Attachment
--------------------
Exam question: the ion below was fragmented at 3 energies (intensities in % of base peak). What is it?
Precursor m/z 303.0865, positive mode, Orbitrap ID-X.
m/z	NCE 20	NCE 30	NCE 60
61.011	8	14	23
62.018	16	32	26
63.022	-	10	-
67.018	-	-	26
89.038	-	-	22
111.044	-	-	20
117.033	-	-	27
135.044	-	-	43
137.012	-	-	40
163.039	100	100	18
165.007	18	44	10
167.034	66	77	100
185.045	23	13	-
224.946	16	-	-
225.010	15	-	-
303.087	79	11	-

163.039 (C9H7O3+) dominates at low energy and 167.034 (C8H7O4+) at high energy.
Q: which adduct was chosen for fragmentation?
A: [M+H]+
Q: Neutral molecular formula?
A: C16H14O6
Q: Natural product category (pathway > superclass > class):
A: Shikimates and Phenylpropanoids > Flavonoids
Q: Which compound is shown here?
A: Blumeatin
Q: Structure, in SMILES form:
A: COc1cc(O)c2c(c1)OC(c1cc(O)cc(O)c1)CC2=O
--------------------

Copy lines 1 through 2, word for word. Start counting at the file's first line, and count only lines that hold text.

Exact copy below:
Exam question: the ion below was fragmented at 3 energies (intensities in % of base peak). What is it?
Precursor m/z 303.0865, positive mode, Orbitrap ID-X.